Map of life expectancy at birth from Global Education Project.

Thursday, October 27, 2011

The last place you want to be when you're sick . . .

is in a hospital. Hospitals are very dangerous places for several reasons. The most obvious is that there are a lot of debilitated people there with tubes going into their orifices, and often extra holes with extra tubes, that are full of all kinds of nasty bugs that eat antibiotics for breakfast, and then eat people for lunch.

But that's not the only reason. I'll pass briefly over the risk entailed by being in the clutches of doctors who are often overeager to do really radical stuff to you, although I happen to think that's quite dangerous. As Covinsky and colleagues discuss in JAMA, an extraordinarily high percentage of older folks who are hospitalized for one reason or another leave the hospital with brand new disabilities having nothing specifically to do with the original reason for hospitalization. Quite often, they never make it home again. Among the reasons:

Excessive confinement to bed. This can happen due to inappropriate bed rest orders, or because they are essentially tied to the bed by a urinary catheter or IV line. If you can walk, dress yourself, make it to the toilet, etc. when you enter the hospital, you should insist on keeping on doing it. When people who are already frail become inactive for even a couple of days, they often can't get their strength back.

Poor nutrition. Again, people may be placed on restrictive diets inappropriately, but they also may just find it very hard to eat the swill placed in front of them. And, as with the above, when you lose strength due to a bout of malnutrition, if you're getting on in years, it may be hard to get it back.

Falls. The hospital is an unfamiliar environment and believe it or not, regular hospital wards aren't necessarily set up so as to be safe for people prone to falling -- there's a lot of weird furniture on rollers, slippery floors, often the odd piece of paper or linen lying on the floor, not necessarily railings where they should be, etc.

Delirium. The environment is bizarre, noisy, chaotic. People may be drugged or sleep deprived. The result is often loss of contact with reality. Sometimes people never fully recover their cognitive chops.

So . . .

A) Try not to go there, and deal with issues on an outpatient basis if at all possible.

B) If you do have to go there, as I say, be feisty and a pain in the ass and insist on getting out of bed, getting dressed, getting yourself to the loo, keeping to your usual routine of newspapers and crosswords or whatever, as much as you possibly can. Eat. Don't take any crap.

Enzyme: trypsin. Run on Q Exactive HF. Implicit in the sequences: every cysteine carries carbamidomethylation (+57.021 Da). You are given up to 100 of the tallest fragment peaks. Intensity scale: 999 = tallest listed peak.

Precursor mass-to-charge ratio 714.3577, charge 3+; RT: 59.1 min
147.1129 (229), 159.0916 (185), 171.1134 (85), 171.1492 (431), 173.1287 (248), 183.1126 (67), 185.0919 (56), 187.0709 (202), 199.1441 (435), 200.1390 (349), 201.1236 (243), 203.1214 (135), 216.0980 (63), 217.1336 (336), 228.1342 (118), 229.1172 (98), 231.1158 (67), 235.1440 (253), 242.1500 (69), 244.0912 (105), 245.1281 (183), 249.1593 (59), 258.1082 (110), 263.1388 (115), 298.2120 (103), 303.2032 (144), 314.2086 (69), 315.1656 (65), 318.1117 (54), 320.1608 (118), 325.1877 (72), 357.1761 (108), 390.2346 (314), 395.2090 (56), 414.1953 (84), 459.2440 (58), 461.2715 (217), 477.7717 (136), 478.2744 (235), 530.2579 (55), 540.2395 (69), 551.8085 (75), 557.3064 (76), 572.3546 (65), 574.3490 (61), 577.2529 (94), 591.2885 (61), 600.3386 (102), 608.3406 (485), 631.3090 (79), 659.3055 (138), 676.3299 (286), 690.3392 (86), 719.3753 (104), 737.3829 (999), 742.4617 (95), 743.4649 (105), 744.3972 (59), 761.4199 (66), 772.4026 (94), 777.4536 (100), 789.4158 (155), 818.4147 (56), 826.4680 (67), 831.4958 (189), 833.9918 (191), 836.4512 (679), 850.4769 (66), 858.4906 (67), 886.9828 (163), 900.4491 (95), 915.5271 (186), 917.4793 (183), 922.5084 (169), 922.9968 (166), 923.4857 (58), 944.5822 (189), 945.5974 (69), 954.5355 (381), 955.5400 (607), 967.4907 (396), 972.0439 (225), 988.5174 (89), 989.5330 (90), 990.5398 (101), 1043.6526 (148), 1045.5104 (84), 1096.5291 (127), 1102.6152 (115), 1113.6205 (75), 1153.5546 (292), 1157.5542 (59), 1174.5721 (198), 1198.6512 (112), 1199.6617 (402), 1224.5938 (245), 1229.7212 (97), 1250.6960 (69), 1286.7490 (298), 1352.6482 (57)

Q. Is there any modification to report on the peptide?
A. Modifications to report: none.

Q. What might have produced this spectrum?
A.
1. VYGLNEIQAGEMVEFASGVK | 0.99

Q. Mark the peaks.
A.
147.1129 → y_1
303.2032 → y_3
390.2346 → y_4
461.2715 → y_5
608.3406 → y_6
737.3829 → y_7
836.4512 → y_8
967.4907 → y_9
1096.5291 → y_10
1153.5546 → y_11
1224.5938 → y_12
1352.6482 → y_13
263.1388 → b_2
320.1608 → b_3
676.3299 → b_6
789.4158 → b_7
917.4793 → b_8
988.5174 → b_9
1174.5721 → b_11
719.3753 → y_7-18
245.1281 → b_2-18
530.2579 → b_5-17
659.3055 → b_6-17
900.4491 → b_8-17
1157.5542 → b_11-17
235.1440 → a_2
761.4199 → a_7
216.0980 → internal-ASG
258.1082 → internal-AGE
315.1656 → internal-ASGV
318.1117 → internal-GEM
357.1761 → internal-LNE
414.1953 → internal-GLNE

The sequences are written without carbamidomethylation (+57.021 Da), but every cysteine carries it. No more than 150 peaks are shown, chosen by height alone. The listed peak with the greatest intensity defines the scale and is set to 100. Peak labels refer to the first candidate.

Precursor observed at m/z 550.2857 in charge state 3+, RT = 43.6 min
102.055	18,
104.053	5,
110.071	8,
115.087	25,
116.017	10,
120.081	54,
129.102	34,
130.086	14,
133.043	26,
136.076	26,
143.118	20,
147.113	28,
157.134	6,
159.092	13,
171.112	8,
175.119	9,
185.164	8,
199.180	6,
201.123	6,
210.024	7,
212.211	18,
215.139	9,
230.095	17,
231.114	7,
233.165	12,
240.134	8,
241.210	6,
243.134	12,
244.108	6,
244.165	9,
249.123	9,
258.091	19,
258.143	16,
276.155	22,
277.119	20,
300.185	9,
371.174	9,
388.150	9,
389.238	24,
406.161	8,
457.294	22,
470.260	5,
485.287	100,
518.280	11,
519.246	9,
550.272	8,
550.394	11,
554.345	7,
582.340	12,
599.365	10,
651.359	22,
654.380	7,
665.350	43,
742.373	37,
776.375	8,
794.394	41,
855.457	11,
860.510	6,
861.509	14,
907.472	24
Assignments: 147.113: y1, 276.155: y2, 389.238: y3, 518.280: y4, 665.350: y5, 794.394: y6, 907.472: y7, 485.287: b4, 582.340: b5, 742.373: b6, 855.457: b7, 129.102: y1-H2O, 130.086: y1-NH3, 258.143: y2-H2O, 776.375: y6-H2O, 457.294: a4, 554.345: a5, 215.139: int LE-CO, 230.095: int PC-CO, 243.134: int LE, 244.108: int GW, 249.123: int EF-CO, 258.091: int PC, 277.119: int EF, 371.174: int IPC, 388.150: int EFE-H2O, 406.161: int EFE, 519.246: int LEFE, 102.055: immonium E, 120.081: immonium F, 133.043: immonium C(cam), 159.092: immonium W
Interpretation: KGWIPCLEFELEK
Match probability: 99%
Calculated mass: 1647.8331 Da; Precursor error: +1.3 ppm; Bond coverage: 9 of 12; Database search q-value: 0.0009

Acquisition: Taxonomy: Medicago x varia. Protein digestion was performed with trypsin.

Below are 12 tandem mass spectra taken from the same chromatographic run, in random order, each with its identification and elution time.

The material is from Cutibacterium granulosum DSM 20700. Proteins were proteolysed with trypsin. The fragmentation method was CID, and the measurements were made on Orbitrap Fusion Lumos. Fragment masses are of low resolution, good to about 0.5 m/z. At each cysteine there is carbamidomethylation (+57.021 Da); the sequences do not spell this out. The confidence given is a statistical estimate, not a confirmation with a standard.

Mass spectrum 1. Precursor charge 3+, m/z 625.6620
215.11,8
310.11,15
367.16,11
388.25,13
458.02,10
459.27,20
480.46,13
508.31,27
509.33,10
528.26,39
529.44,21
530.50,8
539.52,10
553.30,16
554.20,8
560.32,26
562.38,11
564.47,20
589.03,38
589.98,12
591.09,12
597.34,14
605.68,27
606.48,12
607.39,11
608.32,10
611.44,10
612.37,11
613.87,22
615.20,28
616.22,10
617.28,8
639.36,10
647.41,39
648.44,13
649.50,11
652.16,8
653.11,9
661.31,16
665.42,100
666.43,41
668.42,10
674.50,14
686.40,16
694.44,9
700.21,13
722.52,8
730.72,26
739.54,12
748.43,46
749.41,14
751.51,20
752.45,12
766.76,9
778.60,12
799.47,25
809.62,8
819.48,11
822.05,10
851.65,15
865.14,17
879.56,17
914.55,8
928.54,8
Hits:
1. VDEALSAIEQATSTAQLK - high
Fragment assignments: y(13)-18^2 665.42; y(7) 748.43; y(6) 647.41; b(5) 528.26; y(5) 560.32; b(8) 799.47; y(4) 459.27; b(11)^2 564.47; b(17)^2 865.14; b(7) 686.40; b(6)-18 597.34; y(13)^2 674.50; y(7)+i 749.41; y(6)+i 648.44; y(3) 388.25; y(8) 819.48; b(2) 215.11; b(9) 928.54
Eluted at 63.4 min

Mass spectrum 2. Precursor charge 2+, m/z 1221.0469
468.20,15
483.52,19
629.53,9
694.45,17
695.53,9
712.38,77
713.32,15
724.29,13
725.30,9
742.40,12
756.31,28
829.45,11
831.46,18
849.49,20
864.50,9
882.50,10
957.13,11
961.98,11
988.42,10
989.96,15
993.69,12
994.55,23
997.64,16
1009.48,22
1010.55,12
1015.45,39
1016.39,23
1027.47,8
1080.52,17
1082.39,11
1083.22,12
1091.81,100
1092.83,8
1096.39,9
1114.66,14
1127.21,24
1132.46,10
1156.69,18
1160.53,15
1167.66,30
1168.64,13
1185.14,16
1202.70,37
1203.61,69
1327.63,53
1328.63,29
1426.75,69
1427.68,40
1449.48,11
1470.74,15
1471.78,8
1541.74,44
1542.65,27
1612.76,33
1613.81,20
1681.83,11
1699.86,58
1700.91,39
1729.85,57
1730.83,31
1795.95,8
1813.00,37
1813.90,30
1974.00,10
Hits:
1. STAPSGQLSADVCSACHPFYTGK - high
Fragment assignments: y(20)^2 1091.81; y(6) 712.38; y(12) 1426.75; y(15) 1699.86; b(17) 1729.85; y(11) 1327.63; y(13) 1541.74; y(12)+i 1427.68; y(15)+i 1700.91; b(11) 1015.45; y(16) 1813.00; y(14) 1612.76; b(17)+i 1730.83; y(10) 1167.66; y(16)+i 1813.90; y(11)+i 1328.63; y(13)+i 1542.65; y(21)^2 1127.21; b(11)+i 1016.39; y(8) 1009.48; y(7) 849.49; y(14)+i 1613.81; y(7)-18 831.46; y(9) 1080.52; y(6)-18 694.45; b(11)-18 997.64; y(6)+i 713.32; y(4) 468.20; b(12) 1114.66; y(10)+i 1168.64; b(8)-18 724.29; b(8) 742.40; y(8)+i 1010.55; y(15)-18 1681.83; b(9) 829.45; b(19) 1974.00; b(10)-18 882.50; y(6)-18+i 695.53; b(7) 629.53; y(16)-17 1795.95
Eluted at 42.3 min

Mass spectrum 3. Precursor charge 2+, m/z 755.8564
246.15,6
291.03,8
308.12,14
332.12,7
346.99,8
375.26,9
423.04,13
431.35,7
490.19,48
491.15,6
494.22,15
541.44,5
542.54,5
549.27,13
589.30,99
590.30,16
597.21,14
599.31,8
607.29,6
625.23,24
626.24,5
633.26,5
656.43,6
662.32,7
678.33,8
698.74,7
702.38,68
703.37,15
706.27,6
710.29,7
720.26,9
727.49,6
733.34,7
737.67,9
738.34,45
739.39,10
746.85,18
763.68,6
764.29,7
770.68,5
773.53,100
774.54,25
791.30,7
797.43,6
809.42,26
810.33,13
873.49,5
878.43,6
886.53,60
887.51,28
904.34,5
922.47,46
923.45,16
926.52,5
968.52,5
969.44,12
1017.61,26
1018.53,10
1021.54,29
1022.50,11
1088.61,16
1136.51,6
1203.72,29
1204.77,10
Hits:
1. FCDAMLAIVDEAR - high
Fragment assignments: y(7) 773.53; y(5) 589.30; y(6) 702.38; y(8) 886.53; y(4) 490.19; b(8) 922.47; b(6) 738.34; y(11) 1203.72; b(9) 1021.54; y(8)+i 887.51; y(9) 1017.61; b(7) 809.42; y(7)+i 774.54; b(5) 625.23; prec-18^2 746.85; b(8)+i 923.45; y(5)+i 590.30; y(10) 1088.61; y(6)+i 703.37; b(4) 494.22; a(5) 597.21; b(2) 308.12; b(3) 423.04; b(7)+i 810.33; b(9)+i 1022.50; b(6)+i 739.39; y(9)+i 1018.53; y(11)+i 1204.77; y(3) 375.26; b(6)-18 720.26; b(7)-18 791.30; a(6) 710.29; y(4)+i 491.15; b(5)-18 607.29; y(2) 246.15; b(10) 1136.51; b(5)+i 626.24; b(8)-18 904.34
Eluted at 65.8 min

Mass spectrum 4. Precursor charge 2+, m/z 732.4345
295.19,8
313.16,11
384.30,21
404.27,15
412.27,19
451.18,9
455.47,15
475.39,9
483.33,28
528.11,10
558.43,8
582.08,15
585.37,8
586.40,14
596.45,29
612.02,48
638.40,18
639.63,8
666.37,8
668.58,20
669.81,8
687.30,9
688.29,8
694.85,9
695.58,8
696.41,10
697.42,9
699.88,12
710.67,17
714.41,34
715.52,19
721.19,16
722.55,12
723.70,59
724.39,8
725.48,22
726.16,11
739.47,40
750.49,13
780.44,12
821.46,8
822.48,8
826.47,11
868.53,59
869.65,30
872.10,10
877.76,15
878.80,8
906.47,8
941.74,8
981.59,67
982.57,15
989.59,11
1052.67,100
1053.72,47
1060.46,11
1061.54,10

C) The people who run hospitals need to learn how to do it better.

That is all.


robin andrea said...

There is a common mantra in hospitals that patients shouldn't let pain get ahead of them. But it occurred to me, watching my mother become seriously mentally unstable after being overly medicated on Percoset, that hospitals really really like sedated patients. I think the real mantra is, as long as the patient is quiet, all is well.

Daniel said...

Is my recent experience unusual?

I've been in a hospital twice, at birth and earlier this month for 11 days with a brain bleed. The first 2.5 days I was on heavy pain meds via IVs, along with anti seizure meds, calcium channel blockers, etc.

On the 3rd day PT got me out of bed and walking under guidance. They came by twice the next day but by then I could walk slowly on my own and do laps around the ward. This was especially encouraged by the neuro-surgeon who said it was the best thing I could do and to stay out of bed. Every day I walked, sat up in a chair etc. and stayed out of bed. Everyone encouraged this.

A dietitian came by and said it was noted I wasn't eating all of my meals, I explained I usually eat a vegan diet. All my subsequent salads etc. were amazing, couldn't have done better at home.

I was absolutely eager to leave, but I was really impressed by the quality of care I received. I'd classify it as always good to excellent from specialists, hospitalists, nurses, CNA, etc.

The day after I was released, and under orders to slowly get back to a regular routine, I got a letter from the insurance company stating that the hospital stay was too long and they were not obligated to pay the entire bill.

Oh well....

Cervantes said...

Yes Daniel, post-surgical care nowadays -- and for a while actually -- has encouraged ambulation. There's a lot of evidence that the sooner you get people up and walking around, the better. The problem is mostly with older folks, who doctors are apparently afraid to allow to walk around. The vast majority of these hospitalizations do not involve surgery, or only relatively minor procedures. Often it's to get IV antibiotics, an orthopedic injury, rectal bleeding, something like that.

That's great news about the food - I think many hospitals are getting better at that. (Emeril Lagasse's brother, BTW, is the Executive Chef at Tufts Medical Center. Fun fact for your next cocktail party.)

As for the insurance company, if the doctors didn't want you to leave, and obviously you didn't know the payer would try to make you pony up for the difference - well, I'd tell them to go pound sand. Either the insurance company pays, or they don't get paid. It's not your problem.

Robin, you are right about them overmedicating people to some extent for the convenience of staff. People are a lot easier to deal with when they are zonked out. And your mother's experience, as I believe I mentioned in the post, is common.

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